Switzerland's big businesses are on average less affected by fraud than their European counterparts, according to a "European economic crime survey", published by PriceWaterhouseCoopers (PWC) in Zurich.
The investigation found that 28 per cent of Switzerland's major businesses had suffered from white-collar crime over the past two years. More than four out of 10 European multinationals reported losses due to fraud.
John Wilkinson, a partner at PWC, told swissinfo, "the discrepancy between Swiss multinationals and their European counterparts is surprising, since they work in the same global marketplace."
However, he pointed out that the data did not mean that big business in Switzerland is better protected than its European rivals. According Wilkinson, it is likely Swiss businesses are either less efficient at uncovering fraud or less willing to admit that it occurs.
The study was conducted between September and December of last year and covers 3,403 businesses, associations and non-governmental organisations in 15 European countries. In Switzerland, 208 organisations were interviewed for the survey.
The study discovered that across Europe big business is losing out to fraudsters, with over €3.6 billion (SFr5.4 billion) disappearing in the past two years.
A third of all companies believe that they are at greater risk to fraud today than they were five years ago.
In the UK and Germany, a staggering 70 per cent of major companies reported that they had been subject to economic crime in the previous two years.
Furthermore, nearly six out of 10 cases are discovered by "accident" and only just over half of the companies polled are insured against fraud.
More than any other type of fraud, companies and organisations are most concerned about cyber crime: 43 per cent of the organisations polled rate it as the number one fraud risk of the future.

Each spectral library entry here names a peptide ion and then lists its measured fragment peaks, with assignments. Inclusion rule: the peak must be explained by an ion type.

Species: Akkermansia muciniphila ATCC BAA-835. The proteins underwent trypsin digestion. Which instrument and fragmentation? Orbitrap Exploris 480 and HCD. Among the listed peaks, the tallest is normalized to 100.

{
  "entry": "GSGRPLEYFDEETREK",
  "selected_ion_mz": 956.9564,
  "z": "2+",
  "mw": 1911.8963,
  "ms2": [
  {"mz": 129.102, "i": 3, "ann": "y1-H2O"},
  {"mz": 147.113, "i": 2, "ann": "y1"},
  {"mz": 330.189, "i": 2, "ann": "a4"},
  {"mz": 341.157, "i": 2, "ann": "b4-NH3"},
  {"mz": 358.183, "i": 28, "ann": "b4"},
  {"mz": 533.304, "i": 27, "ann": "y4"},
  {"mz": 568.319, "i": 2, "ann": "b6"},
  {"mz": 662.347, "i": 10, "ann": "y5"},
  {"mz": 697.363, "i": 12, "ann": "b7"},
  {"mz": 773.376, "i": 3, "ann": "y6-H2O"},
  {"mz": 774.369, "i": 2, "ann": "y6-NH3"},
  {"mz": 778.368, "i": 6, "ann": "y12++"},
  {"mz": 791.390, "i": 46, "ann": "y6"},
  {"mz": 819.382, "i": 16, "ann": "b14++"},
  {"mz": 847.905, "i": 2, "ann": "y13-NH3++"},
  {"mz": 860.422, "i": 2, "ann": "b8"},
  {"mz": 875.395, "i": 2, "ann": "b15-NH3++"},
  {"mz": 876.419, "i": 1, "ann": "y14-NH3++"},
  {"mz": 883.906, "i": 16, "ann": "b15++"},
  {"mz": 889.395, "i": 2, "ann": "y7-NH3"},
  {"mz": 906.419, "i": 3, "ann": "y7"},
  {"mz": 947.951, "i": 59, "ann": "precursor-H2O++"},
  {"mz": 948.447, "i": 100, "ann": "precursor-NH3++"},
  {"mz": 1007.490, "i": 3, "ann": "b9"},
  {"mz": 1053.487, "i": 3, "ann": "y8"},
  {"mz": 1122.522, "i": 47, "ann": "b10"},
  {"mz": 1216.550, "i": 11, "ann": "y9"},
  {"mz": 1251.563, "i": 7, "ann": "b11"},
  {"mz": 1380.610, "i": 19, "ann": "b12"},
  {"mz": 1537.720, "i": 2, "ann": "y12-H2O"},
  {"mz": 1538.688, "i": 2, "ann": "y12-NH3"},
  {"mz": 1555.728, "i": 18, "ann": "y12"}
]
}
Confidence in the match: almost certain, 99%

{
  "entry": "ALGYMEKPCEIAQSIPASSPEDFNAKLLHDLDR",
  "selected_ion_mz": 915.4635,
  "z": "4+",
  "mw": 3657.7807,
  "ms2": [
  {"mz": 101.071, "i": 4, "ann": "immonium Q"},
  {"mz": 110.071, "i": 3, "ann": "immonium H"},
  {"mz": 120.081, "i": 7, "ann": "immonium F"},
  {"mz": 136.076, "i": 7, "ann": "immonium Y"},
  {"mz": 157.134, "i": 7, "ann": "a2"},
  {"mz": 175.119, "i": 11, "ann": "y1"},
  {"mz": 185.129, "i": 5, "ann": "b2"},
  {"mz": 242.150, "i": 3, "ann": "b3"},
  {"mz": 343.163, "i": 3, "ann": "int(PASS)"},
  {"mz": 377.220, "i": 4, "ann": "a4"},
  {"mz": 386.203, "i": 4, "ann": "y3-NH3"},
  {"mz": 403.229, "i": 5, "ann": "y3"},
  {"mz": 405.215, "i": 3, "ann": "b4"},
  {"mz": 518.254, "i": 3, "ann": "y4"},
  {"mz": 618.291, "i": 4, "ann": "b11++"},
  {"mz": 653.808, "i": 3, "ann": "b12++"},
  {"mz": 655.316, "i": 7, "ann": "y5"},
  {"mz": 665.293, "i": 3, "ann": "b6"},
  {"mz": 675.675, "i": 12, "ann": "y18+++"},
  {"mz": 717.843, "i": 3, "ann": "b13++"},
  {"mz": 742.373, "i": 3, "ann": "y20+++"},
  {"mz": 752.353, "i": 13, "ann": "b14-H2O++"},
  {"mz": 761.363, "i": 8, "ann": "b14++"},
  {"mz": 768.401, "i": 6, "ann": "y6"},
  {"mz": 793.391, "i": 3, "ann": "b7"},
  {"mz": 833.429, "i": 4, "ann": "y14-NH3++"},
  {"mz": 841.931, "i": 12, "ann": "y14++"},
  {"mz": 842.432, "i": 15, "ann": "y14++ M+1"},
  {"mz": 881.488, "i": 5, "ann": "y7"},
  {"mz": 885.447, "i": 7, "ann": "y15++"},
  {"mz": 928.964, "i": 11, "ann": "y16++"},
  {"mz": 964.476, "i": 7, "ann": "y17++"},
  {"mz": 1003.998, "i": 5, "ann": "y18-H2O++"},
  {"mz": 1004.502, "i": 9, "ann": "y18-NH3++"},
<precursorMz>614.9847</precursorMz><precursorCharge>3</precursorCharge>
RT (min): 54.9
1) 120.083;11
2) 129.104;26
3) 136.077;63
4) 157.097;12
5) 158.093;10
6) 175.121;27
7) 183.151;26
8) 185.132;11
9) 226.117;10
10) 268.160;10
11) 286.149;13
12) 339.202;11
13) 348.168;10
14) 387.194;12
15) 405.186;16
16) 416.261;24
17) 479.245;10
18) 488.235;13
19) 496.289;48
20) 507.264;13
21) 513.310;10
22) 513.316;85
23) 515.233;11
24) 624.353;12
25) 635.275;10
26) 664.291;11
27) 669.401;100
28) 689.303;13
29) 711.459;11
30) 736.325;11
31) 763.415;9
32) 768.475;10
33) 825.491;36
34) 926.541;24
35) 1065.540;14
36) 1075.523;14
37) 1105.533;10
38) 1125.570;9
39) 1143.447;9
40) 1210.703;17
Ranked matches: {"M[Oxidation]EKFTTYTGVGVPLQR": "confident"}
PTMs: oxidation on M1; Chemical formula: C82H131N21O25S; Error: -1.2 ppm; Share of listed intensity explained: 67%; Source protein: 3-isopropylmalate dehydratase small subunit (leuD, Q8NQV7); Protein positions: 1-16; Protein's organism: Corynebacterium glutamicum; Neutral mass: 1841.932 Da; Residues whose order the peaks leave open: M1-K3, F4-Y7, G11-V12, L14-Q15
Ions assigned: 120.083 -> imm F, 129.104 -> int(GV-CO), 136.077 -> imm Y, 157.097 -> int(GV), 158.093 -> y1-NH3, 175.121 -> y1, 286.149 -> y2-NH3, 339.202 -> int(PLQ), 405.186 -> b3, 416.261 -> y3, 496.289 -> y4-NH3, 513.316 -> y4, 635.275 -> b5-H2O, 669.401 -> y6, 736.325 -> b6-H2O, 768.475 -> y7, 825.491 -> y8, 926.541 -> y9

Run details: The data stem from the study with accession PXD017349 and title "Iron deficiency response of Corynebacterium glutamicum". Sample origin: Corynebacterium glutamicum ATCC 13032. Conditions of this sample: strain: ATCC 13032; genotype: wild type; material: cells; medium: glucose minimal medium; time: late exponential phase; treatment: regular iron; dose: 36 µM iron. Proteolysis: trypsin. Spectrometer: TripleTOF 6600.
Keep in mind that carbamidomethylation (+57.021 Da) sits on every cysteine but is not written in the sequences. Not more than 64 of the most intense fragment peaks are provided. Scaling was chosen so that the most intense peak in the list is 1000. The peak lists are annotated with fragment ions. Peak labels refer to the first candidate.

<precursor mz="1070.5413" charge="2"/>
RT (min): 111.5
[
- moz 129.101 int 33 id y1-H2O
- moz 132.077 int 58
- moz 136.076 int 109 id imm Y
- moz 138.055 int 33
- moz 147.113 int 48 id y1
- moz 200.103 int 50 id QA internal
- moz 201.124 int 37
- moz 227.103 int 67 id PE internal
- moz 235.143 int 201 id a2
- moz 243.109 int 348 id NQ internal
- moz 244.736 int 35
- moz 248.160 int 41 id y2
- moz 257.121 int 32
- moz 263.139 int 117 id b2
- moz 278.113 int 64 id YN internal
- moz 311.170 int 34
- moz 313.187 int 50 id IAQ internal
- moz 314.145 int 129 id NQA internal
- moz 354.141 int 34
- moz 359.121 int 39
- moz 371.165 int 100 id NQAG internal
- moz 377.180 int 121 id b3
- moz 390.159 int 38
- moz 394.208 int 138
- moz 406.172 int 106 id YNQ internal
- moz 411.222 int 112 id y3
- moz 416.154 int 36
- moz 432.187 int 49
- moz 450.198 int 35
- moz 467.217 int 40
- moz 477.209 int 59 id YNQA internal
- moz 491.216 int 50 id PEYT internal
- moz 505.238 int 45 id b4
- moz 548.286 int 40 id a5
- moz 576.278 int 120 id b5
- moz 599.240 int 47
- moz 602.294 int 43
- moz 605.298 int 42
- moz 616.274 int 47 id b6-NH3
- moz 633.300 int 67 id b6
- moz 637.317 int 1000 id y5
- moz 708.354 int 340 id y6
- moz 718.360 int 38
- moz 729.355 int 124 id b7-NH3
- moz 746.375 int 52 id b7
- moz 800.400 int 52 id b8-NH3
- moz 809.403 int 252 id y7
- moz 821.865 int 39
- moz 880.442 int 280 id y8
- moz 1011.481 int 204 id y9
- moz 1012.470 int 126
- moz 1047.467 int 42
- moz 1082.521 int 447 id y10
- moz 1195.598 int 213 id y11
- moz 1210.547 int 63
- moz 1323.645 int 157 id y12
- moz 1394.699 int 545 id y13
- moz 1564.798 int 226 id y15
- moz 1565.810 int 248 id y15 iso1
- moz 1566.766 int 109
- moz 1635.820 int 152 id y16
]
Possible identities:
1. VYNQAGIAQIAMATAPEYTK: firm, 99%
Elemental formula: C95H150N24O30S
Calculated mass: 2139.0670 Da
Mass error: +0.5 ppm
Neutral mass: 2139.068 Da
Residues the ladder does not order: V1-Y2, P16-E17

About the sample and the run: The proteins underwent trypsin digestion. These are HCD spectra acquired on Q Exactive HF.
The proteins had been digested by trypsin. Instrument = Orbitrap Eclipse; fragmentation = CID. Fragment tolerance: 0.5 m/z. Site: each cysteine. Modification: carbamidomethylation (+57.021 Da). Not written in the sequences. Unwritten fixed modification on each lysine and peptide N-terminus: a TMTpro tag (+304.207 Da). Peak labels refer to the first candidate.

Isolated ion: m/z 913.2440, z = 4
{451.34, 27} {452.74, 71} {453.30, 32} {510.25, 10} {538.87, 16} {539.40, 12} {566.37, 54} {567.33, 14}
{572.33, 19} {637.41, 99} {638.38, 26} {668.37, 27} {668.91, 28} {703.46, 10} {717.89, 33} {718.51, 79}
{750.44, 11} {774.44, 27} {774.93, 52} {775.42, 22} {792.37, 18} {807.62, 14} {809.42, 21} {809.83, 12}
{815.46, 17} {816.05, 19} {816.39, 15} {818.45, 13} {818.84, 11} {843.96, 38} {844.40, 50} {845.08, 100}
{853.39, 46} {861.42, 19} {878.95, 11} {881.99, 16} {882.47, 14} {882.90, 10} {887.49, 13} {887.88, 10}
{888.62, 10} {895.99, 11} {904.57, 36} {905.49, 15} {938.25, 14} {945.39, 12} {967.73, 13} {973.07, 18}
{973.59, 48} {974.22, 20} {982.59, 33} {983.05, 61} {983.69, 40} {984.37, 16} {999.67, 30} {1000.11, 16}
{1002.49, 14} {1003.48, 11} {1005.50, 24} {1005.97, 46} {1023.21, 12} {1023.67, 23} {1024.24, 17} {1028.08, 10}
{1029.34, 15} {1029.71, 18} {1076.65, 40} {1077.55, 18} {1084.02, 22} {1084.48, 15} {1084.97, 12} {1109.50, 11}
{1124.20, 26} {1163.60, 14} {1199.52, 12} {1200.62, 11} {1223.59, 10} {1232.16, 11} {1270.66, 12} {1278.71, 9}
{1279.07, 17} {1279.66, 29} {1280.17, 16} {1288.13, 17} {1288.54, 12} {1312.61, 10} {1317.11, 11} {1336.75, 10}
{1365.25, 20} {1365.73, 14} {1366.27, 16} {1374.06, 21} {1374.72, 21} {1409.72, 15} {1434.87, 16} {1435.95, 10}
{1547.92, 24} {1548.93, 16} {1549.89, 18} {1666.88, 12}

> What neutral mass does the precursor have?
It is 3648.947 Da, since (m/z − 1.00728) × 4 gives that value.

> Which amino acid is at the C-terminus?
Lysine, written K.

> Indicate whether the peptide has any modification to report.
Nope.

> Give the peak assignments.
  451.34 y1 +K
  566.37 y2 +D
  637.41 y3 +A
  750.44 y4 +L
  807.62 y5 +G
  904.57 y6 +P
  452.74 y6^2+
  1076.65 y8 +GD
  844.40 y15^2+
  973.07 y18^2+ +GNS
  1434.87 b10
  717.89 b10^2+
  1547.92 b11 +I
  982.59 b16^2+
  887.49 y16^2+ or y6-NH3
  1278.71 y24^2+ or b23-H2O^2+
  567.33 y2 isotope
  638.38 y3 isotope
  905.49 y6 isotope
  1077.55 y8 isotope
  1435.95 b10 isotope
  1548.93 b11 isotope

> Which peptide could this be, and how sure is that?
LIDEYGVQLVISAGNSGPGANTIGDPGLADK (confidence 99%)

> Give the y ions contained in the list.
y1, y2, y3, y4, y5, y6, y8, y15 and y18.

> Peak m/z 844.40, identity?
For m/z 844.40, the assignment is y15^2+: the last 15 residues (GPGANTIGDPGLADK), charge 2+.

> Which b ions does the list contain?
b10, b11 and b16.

Across Europe, of those companies that have been a victim of economic crime in the past two years, 13 per cent said computer fraud was to blame.
"The development of computer resources constitutes an extra danger," said Pierre Brun, a risk management specialist at PWC. "Software companies must be pressured into creating more secure systems."
The risk is illustrated by the "I love you" computer virus, which caused an estimated SFr4.7 billion in damage around the world.
Organisations are also more susceptible to internal fraud. Most crimes were committed by individuals within the company rather than from outside.
Embezzlement, or theft by an employee, has been the most prevalent type of corporate fraud in the past two years, accounting for 63 per cent of all incidents reported.
The amount of fraud uncovered by Swiss companies varies little between organisations with more or less than 5,000 employees. Smaller European companies tend to be more efficient in uncovering crime than their larger counterparts.
swissinfo with agencies